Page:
Written by Silvia Echeverría, Marine Biologist
They may be just a few people who have had the opportunity to get on a shrimp boat. So the first thing is to know is that these boats have nothing to do with a tourist yacht or a boat ride.
Life on the boat has a different feel and its dynamic is unique. Fishermen are a team, they work articulately and each one has a role. Of course I probably lost the real dynamics for two reasons: first, because I spent half the time asleep as a result of motion sickness pills (and the other half throwing up), and second, because being a woman and research biologist onboard, men presented themselves as courteous and polite as they could, not jesting and even watching their vocabulary. Continue reading
Written by Mónika Naranjo González
Indonesia has had to learn the importance of mangroves the hard way. Today there are several mangrove recovery programs in place. Photo by Conservation International
It all started during a massive drought in Indonesia. Peatlands (a type of wetland) began to burn. The huge amount of organic material in the soil also burned and spread disaster, fire could not be controlled for months. Amid the emergency new knowledge gained prominence: the relationship between these ecosystems and climate change.
In that scenario Miguel Cifuentes started to learn about the connection between the loss of mangroves and organic substrates, and the release of their stored carbon dioxide.
Written by Miguel Cifuentes, Climate Change and Basins Program CATIE
Miguel Cifuentes working on the mangrove forests of Central America
I started working with mangroves and blue carbon back in 2012 after I heard about a meeting on the topic in Indonesia. I knew similar work had not been done in Central America and recognized the enormous and untapped potential mangroves have in the region, securing ecosystem services, providing climate change mitigation, adaptation and supporting the local coastal community development. This kind of simultaneous “quadruple-win” outcome is only seen in mangrove forests; one reason working with them is so interesting and rewarding. Despite their incredible importance, they seem to have been left in a “limbo”, ignored by terrestrial biologists and foresters, and shunned by marine biologists, left to be degraded, over-exploited, and commonly drained to promote other, “more productive” land uses. Continue reading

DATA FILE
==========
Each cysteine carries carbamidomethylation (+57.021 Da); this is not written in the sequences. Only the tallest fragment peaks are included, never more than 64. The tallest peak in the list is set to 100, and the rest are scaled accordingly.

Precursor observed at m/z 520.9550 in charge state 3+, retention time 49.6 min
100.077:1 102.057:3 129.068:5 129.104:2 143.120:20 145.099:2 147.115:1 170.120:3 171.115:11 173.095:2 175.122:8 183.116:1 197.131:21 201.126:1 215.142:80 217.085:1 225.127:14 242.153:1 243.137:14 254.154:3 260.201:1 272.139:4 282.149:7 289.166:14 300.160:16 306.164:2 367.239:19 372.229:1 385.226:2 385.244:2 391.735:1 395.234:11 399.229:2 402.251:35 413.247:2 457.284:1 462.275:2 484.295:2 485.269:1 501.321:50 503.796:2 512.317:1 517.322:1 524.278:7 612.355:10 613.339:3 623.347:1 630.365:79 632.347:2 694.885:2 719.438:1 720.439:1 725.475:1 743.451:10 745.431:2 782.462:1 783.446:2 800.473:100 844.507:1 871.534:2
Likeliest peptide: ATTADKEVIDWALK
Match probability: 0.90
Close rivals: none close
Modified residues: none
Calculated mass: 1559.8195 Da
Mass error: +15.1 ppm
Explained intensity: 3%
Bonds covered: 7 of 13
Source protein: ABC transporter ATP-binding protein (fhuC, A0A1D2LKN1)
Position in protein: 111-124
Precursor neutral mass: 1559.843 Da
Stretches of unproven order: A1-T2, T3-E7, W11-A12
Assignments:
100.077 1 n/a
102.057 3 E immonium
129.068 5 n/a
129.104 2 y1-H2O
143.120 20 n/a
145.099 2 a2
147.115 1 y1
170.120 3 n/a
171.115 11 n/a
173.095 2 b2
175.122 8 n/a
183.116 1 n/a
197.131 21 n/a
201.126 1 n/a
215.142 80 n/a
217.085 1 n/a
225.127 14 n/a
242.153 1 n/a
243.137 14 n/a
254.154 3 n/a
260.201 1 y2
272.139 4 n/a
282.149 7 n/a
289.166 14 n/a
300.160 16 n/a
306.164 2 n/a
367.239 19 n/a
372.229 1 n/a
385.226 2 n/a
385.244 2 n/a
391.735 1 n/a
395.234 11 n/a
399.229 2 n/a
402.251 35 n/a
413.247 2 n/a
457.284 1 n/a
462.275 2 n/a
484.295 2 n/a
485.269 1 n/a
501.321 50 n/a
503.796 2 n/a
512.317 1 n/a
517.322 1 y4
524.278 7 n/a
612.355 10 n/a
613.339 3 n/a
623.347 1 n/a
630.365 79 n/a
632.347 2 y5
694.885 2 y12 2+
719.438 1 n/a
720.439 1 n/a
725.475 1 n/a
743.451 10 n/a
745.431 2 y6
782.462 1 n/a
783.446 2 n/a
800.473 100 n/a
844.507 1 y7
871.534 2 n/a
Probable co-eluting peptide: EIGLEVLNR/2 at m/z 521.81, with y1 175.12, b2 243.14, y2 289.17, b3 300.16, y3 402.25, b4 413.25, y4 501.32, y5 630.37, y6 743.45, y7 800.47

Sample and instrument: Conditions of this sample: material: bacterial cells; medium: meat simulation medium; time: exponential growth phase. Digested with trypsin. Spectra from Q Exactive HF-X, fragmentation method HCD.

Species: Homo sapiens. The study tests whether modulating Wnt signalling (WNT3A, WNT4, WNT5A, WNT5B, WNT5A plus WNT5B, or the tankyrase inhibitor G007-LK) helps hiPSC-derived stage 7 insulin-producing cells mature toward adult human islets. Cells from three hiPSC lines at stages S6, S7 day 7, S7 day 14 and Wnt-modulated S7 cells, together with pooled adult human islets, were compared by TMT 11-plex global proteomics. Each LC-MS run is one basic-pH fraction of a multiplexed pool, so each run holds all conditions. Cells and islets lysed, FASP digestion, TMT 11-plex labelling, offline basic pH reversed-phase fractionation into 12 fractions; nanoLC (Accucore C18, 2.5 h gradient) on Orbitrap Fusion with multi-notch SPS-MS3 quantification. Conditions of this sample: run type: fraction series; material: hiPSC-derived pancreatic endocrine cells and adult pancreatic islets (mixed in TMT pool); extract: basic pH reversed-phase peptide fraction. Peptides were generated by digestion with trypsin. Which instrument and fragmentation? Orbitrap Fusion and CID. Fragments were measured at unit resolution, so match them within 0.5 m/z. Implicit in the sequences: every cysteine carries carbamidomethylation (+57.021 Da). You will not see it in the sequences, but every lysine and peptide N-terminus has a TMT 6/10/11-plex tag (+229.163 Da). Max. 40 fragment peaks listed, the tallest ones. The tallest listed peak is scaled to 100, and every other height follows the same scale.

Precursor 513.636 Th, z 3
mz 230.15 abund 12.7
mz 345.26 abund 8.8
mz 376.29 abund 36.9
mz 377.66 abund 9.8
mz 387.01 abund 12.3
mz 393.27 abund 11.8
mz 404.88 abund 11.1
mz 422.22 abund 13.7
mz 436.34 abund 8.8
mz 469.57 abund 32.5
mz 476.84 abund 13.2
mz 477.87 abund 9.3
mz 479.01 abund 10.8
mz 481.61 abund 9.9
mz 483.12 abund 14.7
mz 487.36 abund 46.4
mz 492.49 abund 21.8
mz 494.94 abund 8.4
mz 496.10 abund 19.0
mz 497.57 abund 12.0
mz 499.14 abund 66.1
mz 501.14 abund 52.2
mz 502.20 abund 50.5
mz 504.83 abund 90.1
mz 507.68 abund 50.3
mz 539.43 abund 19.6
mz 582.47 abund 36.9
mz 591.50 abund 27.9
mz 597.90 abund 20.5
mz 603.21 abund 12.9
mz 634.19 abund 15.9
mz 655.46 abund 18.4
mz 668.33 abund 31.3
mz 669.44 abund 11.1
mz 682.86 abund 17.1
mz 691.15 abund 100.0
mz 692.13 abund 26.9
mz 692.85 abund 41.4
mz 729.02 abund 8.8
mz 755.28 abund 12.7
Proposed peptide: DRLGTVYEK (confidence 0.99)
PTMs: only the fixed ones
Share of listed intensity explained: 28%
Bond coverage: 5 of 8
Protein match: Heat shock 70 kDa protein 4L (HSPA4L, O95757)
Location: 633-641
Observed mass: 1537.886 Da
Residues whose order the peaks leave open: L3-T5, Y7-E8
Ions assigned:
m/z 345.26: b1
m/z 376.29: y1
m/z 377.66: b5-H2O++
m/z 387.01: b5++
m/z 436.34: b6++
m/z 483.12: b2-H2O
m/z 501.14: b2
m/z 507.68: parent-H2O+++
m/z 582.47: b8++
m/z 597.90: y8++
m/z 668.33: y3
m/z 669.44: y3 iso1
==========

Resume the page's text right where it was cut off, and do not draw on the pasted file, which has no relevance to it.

El Niño. If you live in Costa Rica, you have to have heard about it. How much you know about it is a different story. What is it? When does it happen? Are we experiencing an El Niño right now? Why is it called El Niño? Why should I care? Let’s answer one by one. Continue reading
Costa Rica is part of the Eastern Tropical Pacific Seascape
We hear it all the time, and yet it still doesn’t seem clear enough that a healthy ocean is paramount for our own survival. Our ocean makes up the Earth’s primary life support system, comprising 70 percent of our planet’s surface and 99 percent of our world’s biosphere — the fragile part of our planet in which life takes place.
So how do we make sure that everybody is using our shared marine resources responsibly? Well… it’s not easy. Continue reading